You’d think leftover tortillas would be easier to get rid of. Unfortunately, once they’ve started to go a bit stale, their usefulness in Tex Mex dishes is a curve approaching zero. Tacos and burritos are definitely out. Quesadillas are OK, but they take a lot of cheese and oil, two foods I’m not enthusiastic about right now. Enchilladas are really best with fresh or day old tortillas. Four or five days out, they’re not flexible enough to wrap around fillings and they absorb the sauce poorly.
Enter tortilla soup, a recipe that actually works better the older and dryer your tortillas. And while most recipes call for corn tortillas, this one use flour (mostly because it’s all I’ve got), giving the fried chips a wonderful nutty taste. (more…)
I love walking. I can’t believe I waited so long to start exercising! HImynameisTheresa and I am a moron.
The gym at work is intimidating. After months of diddling around, I finally got my paperwork in so that I can use it whenever I want. Two months and I’ve yet to darken its doorstep.
It may have something to do with the fact that I am utterly uninterested in packing any more activities into an already busy morning. Because every goddamn morning is secretly a “OMG THERESA WILL BE AT JOB #2 UNTIL 2PM WHAT ARE WE GOING TO DO SOLVE THIS PROBLEM RIGHT NOW” catastrophe, by the time I get to work at 7:30, I’ve already done more than most people do all morning.
It may also be because I’m embarrassed about how desperately out of shape I am. The positive side of eating well and refusing to apologize for my shape and size is that I’m no long really embarrassed about being fat. The negative side is that I’ve become very conscious of how bad the situation has become in regards to fitness and my health.
But I’m going to stick to the “I don’t have time” story. ;)
Walking, compared to the gym, is a piece of cake. While physically exhausting, it doesn’t require any knowledge of equipment, is easily disguisable as “walking to go some place” as opposed to “fat lady exercising in public,” and fits into my daily schedule like it should have been there all along.
I walk before work. I walk at work. I walk after work. And I might just start taking a walk in the evenings. I haven’t spent any time walking for exercise this weekend, and I’m glad I took a few days off. My legs and bottom were SORE SORE SORE. I’m aiming for 10k steps a day, thanks to the handy-dandy pedometer my mom sent me from the States. It’s harder than it looks, but not as hard as I expected.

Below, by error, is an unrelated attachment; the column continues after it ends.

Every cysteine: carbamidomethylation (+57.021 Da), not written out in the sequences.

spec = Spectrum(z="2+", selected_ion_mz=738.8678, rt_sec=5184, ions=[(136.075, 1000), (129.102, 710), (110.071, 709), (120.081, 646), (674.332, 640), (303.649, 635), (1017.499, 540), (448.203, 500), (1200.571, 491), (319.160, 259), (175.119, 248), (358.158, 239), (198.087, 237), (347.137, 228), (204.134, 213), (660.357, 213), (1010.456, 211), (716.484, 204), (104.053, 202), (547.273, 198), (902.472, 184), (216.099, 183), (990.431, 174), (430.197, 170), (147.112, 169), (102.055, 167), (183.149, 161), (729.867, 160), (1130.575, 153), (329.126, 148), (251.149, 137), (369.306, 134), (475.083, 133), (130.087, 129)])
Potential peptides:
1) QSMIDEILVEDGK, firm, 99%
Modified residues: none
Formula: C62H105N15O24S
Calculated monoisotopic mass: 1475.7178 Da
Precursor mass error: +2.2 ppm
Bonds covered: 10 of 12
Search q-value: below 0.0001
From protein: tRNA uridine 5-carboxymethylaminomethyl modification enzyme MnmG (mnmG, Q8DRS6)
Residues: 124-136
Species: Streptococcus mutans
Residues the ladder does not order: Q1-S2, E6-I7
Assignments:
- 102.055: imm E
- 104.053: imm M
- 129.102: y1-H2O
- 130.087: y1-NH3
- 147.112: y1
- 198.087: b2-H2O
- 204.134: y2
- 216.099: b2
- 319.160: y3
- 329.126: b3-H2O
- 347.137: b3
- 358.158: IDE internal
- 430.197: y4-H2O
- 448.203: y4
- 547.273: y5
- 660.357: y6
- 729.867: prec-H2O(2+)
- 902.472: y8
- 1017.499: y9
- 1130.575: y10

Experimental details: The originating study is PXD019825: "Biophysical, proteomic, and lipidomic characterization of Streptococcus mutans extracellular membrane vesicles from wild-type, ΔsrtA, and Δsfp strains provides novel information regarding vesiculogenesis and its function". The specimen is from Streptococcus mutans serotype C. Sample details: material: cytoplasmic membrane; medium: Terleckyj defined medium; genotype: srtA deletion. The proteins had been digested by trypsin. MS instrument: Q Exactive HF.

This year has been a rough one for Benin, and it’s not about to get any easier. ICC, the LEPI, and now catastrophic flooding are combining to make this fall one of the hardest since I’ve been here. The whole country has been affected, and to say that one region has it worse than another is to fundamentally misunderstand how Benin’s economy and social fabric work. Two thirds of the communes in Benin have flooded zones.
The rains stopped in the North several weeks ago, but that doesn’t mean that the flooding from the Niger river and other northern waterways has stopped. Karimama, Malanville, and any towns around major bodies of water have been affected.
The Ouemé-Plateau is now really just the Ouemé river. The river, Lac Nokoué, and other bodies of water have flooded the plain.
The Zou has also been heavily flooded.
The Mono-Kouffo, with the Mono river and its thousands of lakes and rivers is equally flooded.
And then there’s Cotonou. My neighborhood is OK. We’re on a hill that gently slopes down towards a swamp. Those who live on the border of or in the swamp have been affected, but to be honest, they’re affected every year. Other parts of the city have not been so lucky. Lac Nokoué and the lagune have risen by several inches, flooding whole neighborhoods.
There are parts of Cotonou that can only be reached by pirogue (canoe), including major roads. You know the back route between the Stadium and the old Peace Corps office? Where they used to make foosball tables, on the left there, over the small bridge? That’s been flooded out for weeks, as has the surrounding neighborhood. There’s a guard-vélo to keep an eye on your bike or moto while you take a pirogue to wherever you need to go and come back. Akpakpa is equally flooded.
There are hundreds of dead, thousands missing, and hundreds of thousands displaced. People don’t have lodging, jobs, food, clean water, or mosquito nets. All of Benin’s most fertile plains have been flooded. Nigeria, a crucial food supplier, is also flooded. Pineapples? Beans? Rice? Wheat? Corn? Tomatoes? Prices are already climbing, and this season’s harvest is going to be a disaster.
How can we help?
So people are homeless, kids aren’t going to school, and disease is rampant. What can we do from our armchairs? I checked with the USAID director and several other international donors to find out what they’re doing. The relief effort is being lead by Caritas, who works in partnership with the Beninese government to get supplies and support to areas affected by the flooding. The American mission is funneling funds through Catholic Relief Services (CRS), who in turn work with Caritas. Caritas has already begun distributing mosquito nets, food, and much needed medication. They have also helped to build temporary housing for thousands of people who have lost their homes.
Because we’re all smart development workers and activists, we know that sending in-kind goods is a terrible way to help populations in need. Donors on the ground have far better supply chains and know where they can source supplies locally. Donating to CRS will guarantee that the funds reach Caritas Benin.